In this blog, Adrian Chadd discusses FreeBSD on Atheros MIPS access points.
I’ve been running FreeBSD at home as my primary internet/wifi access for a few years now. It’s cheap, it’s easy to do, and I’ve tried very hard to wrap up the whole process into a mostly-simple build system that spits out a useful image to use.
It’s pretty simple in concept – I take FreeBSD-HEAD, build it with some cut-down options, create a custom filesystem image with some custom boot scripts and a custom configuration file, and provide an image that you can TFTP (using a serial console and ethernet cable) or upload directly to the AP if it supports it.
The supported hardware list is here:
Now, it’s not a huge list like OpenWRT, but that’s mostly because I don’t have an infinite supply of Atheros MIPS based routers. I think I’ll get some of the TP-Link Archer series stuff next.
Building it is pretty simple:
You checkout the build repo, check out FreeBSD-HEAD, install a couple of packages, and run the build for your board. Once it’s done, the images for your board appear in ../tftpboot/. There’s a wiki page for each of the supported boards with a walkthrough with how to get FreeBSD going on it.
It comes up on 192.168.1.20/24 with ‘user’ and ‘root’ users, with no password. So, the first thing you should do after installation is telnet in, configure /etc/cfg/rc.conf with your actual LAN IPs, set the user/root passwords, and then ‘cfg_save’ to save things. Then, reboot and voila!
The configuration file format looks like FreeBSD but it isn’t. I’m keeping it somewhat hierarchical-looking in naming but flat in implementation so I can migrate it to something like a sqlite or luci backend in the future.
It’s good enough for me to be able to set up an AP to be a bridge with a management IP address and configure the ethernet switch. Others have added ipfw support to do NAT and firewalling – I’m going to add configuration rules for NAT, IPFW and routing soon so it’s all integrated.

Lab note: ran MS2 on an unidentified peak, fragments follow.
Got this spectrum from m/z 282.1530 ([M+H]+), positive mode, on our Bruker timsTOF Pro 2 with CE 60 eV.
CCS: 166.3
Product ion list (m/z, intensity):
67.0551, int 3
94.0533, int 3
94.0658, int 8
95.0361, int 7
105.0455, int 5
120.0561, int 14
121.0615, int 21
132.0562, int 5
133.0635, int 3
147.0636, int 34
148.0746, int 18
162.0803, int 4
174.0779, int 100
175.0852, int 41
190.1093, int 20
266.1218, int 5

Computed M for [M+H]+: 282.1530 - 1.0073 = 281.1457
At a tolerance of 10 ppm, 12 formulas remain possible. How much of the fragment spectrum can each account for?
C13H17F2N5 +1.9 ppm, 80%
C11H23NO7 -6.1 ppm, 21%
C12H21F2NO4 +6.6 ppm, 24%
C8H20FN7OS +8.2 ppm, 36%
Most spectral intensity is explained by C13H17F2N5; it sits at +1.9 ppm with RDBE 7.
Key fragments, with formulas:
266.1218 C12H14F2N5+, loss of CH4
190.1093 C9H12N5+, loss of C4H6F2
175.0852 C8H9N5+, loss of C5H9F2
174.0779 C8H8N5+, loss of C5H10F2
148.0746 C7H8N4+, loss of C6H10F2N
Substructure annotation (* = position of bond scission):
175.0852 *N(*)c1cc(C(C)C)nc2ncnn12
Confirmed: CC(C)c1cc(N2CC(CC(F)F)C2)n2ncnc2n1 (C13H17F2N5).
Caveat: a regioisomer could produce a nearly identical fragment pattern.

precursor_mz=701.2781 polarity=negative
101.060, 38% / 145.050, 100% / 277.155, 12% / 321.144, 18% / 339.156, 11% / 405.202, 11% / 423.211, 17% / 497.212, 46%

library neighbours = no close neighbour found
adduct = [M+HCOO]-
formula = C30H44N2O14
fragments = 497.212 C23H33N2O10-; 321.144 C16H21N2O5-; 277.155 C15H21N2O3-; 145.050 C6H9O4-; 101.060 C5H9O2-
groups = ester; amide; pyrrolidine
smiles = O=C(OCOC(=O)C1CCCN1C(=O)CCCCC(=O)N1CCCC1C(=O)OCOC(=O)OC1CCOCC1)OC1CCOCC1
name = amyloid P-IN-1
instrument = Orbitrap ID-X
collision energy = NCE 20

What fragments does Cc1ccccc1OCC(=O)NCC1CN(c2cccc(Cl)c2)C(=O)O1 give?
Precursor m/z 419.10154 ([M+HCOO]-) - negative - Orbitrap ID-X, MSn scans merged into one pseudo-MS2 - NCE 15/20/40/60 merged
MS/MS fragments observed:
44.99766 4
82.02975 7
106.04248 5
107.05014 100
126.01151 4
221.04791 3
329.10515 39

It’s FreeBSD, all the way through:$ uname -a FreeBSD tl-wdr3600 11.0-CURRENT FreeBSD 11.0-CURRENT #0 r282406M: Wed May 6 22:27:16 PDT 2015 adrian@lucy-11i386:/usr/home/adrian/work/freebsd/head-embedded/obj/mips/mips.mips/usr/home/adrian/work/freebsd/head-embedded/src/sys/TL-WDR4300 mips $ ifconfig wlan0 list sta ADDR AID CHAN RATE RSSI IDLE TXSEQ RXSEQ CAPS FLAG 18:ee:69:15:f4:12 2 1 26M 37.0 45 2703 51888 EPS AQEHTRM RSN HTCAP WME 04:e5:36:0d:1b:0d 1 1 19M 23.0 15 1524 47072 EPS AQEPHTR RSN HTCAP WME cc:3a:61:0e:33:a0 3 1 19M 32.0 30 2585 43072 EPS AQEPHTR RSN HTCAP WME 40:0e:85:1a:f1:69 4 1 19M 25.0 30 1138 54800 EPS AQEPHTR RSN HTCAP WME 00:0f:13:97:14:54 5 1 54M 30.0 45 1808 57424 EPS AE RSN 00:22:fa:c2:d1:20 6 1 26M 24.5 0 574 57776 EPS AQEHTRS RSN HTCAP WME
So if you’d like a FreeBSD based device to act as your home gateway, this is where you can start. It’s not pfsense, but it’s designed to run on things much smaller than pfsense supports and it’s a good introduction into the world of FreeBSD embedded.